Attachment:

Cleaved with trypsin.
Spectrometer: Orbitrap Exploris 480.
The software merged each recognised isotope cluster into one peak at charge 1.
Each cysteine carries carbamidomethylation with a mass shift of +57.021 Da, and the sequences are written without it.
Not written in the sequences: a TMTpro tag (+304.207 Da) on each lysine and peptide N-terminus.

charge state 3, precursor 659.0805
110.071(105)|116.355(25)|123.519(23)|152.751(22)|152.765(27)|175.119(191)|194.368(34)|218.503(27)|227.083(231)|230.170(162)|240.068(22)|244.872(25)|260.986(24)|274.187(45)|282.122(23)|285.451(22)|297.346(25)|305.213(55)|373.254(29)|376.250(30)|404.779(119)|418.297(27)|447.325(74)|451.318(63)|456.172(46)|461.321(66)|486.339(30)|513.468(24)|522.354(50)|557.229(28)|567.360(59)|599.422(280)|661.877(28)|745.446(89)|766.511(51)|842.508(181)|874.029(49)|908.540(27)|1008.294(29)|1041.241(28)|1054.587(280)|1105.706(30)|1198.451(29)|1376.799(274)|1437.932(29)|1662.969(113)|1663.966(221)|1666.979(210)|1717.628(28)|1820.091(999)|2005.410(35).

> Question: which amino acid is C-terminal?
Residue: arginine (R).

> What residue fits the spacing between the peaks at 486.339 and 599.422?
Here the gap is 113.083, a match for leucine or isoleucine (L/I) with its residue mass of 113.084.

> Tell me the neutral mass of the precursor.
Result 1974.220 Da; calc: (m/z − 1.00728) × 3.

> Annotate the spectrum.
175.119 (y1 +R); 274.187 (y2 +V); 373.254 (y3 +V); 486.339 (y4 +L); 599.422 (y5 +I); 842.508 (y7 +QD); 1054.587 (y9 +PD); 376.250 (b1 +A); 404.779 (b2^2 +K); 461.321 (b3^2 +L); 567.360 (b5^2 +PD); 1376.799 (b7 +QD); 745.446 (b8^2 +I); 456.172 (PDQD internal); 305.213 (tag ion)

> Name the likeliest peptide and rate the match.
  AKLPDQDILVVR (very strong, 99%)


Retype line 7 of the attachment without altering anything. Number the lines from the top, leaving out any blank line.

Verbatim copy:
110.071(105)|116.355(25)|123.519(23)|152.751(22)|152.765(27)|175.119(191)|194.368(34)|218.503(27)|227.083(231)|230.170(162)|240.068(22)|244.872(25)|260.986(24)|274.187(45)|282.122(23)|285.451(22)|297.346(25)|305.213(55)|373.254(29)|376.250(30)|404.779(119)|418.297(27)|447.325(74)|451.318(63)|456.172(46)|461.321(66)|486.339(30)|513.468(24)|522.354(50)|557.229(28)|567.360(59)|599.422(280)|661.877(28)|745.446(89)|766.511(51)|842.508(181)|874.029(49)|908.540(27)|1008.294(29)|1041.241(28)|1054.587(280)|1105.706(30)|1198.451(29)|1376.799(274)|1437.932(29)|1662.969(113)|1663.966(221)|1666.979(210)|1717.628(28)|1820.091(999)|2005.410(35).